Cristina Ibarra and Alex Rivera’s recent film The Infiltrators uses a bold mix of film forms to tell the true story of a group of young undocumented activists who intentionally detain themselves in a South Florida immigration detention facility. Styled as a heist film, Ibarra and Rivera weave together verité footage, testimony, and reenactment to produce a compelling argument against immigration detention. In Diana Ruiz’s interview, Ibarra and Rivera discuss the ways in which The Infiltrators problematizes extractive modes of documentary film and how the project’s requisite reenactment brought about unexpected results. They also discuss the creative and political dimensions of “undocumented storytelling,” which relates to the filmmakers’ enduring commitment to depicting fully dimensional representations of immigrants and Latinx experiences.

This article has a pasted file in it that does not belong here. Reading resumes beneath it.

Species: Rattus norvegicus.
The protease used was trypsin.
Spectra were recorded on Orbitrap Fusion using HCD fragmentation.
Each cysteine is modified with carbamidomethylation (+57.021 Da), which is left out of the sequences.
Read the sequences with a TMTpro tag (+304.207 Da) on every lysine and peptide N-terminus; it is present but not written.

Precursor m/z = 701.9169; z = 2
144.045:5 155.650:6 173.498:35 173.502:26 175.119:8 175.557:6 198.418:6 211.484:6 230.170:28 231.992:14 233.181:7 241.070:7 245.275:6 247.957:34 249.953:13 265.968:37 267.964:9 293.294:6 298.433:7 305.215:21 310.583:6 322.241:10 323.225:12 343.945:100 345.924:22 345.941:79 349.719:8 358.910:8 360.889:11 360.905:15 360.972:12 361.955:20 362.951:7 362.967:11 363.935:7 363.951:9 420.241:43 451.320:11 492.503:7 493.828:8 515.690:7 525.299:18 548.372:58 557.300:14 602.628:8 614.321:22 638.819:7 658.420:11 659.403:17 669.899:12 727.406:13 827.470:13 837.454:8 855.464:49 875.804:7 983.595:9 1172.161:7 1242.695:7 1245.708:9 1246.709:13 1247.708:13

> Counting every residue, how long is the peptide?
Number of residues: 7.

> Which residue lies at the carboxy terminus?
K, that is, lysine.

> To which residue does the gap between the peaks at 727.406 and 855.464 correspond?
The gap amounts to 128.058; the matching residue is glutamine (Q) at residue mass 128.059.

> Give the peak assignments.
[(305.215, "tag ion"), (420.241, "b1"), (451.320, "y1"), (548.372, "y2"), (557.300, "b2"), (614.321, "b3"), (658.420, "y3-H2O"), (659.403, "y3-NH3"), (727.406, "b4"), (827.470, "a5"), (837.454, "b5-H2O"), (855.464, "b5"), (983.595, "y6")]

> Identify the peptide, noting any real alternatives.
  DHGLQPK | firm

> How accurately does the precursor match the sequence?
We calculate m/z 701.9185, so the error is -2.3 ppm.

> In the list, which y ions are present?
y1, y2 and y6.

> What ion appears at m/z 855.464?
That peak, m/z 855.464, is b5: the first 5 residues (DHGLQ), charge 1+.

In this wide-ranging yet intimate interview, the iconic French filmmaker Agnès Varda reflects on her career over tea with Film Quarterly contributing editor Joan Dupont. Varda discusses the themes of feminism and freedom that unite her films, from Le bonheur (1965) to Vagabond (1985) along with her enduring interest in sharing the stories of others, as she did most recently in collaboration with the visual artist JR in Faces Places (2017). Over the course of several conversations, Varda shares insights into her methods and obsessions, her enduring vision and constant reinventions.